Getting the Facts: How Historical Movies Are Made
Lesson 1 of 5
Objective: SWBAT identify the main points in a news article about an historical event
This unit lasted approximately seven days and was taught jointly in English and U.S. Government classes. It can be taught in a single class, but it would take ten to fourteen days to complete. We had several objectives in this unit:
- Students would read about the historical events presented in the movie "Argo" before they watched the movie.
- Students would read a newspaper article about the Iran Hostage Crisis and compare that with a news profile of the six embassy workers who escaped looking at the difference in language and tone.
- Students would watch the movie "Argo" taking notes about what events in the movie are different from the news profile they read.
- Students would present on a different aspect of bias an inaccuracy in the film.
When class begins I ask students a question: How accurate are the Hollywood movies when presenting history?
The students have varying answers from "some movies are pretty accurate, like 'Flags of Our Fathers' or 'Flyboys'" to "Hollywood movies aren't meant to be accurate, they're entertainment; I can't believe everything I see in a Hollywood movie."
"How do you know that the movies are accurate?" I ask them. "When you go to the movies and you see a movie that's has 'Based on a True Story' in the credits, are you more likely to believe the events in the movie as true?"
The students agree that they don't spend much time thinking about accuracy when they go to a movie, they are there for the fun, for entertainment. Since we've just finished a unit on argumentation, I ask the students what is needed to prove something, and they quickly answer: "Evidence."
One of the articles listed on the New York Times webpage says this about the limitations of accuracy in film:
"the film, unlike a historian’s book, cannot provide the sources and arguments that might support the countless decisions of its makers about controversial claims and interpretations. Further, since it is a dramatization, the filmmakers — even rigorously faithful ones — are very likely at points within the film to exercise their right to override historical accuracy for the sake of better theater."
I read this brief quote to students and ask them if they agree. Once again the students come back to the point that movies are entertainment, and we aren't there to learn anything.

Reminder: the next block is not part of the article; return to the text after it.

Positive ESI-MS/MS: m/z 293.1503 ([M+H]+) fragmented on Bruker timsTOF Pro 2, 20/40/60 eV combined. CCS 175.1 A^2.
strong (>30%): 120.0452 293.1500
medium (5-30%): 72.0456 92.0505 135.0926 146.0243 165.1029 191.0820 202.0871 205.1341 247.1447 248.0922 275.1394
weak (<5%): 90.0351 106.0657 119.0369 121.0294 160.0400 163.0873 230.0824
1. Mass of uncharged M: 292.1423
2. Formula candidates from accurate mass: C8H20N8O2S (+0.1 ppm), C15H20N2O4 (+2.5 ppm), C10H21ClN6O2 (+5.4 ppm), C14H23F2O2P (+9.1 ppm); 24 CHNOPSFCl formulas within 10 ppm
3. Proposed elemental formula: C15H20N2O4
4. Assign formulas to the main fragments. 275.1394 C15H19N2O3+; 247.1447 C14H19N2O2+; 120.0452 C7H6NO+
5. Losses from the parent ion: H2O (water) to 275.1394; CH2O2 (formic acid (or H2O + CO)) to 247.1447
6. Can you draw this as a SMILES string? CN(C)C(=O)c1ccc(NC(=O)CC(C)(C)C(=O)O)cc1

"But could you walk out of a movie theater thinking, 'Wow, I had no idea our government was willing to risk lives to save civilians?' Could you walk out of a movie like 'Argo' and think you no what the Iran Hostage Crisis was all about.
"This is where I want to talk to you about bias," I write the word on the board. "We had it as a vocabulary word awhile back does anyone remember what it means?"
Students remember that bias has to do with one-sidedness, prejudice or only looking at part of the picture to draw the conclusions they want to draw.
"Does this happen in 'Argo'?", I ask them. They all agree that since it's an American made movie it's going to show biased tendencies, and that not everyone is going to have equal time in the story.
"Like the quote I read you above, you need to conduct your own investigation into the role of bias in this film and whether or not this is historically accurate. Treat the film like one of the argumentative papers you just wrote. What are the sources for the film? What are some of the biases that are obvious, then start reading on the backstory to get a sense if there are more that aren't readily apparent."
For our last project in English and Government we are going to look at the process of revealing bias in movies. The next time a movie "based on a true story" comes out you can use this simple process to identify and understand the bias present in the movie.
I then handout the the assignment sheet that details the project and the students work together to identify their groups and the question they want to answer in their presentation.
All questions come from The New York Times Learning Blog
Using DICE to Gather Ideas
I direct students to a 2007 Wired investigative report about the six embassy escapees who hid in the residences of Canadian diplomats until they were rescued. I ask my students to read the events in the article very carefully, stopping at different sections to complete a DICE writing.
DICE is an acronym for Disturbing, Interesting, Confusing, and Enlightening. It is a way for students to methodically engage with a text, especially one that is full of facts and ideas. Using DICE students can approach the text personally, recording their reactions as they read. Each letter represents a different, correlative reaction to the text from comprehension to agreement. The idea is that these reactions on close examination can reveal deeper understandings of the text. DICE is a good way for reluctant readers to engage with the text because it asks only what their reactions are, and the response can be as little as one word.
I divided the Wired article into four sections and students used the Ctl + F function to find the different sections.
Beginning to….”The escapees were on their own.”
The CIA was in chaos…. to “And that someone was him.”
“On the run in Tehran….” to “Studio Six would disappear without a trace.”
“Everyone was in costume… to “They made it out.”
Students work on this task independently with the idea that there will be whole group or small group discussion afterward to further explore student reactions and to develop those reactions into clearer understandings of the text.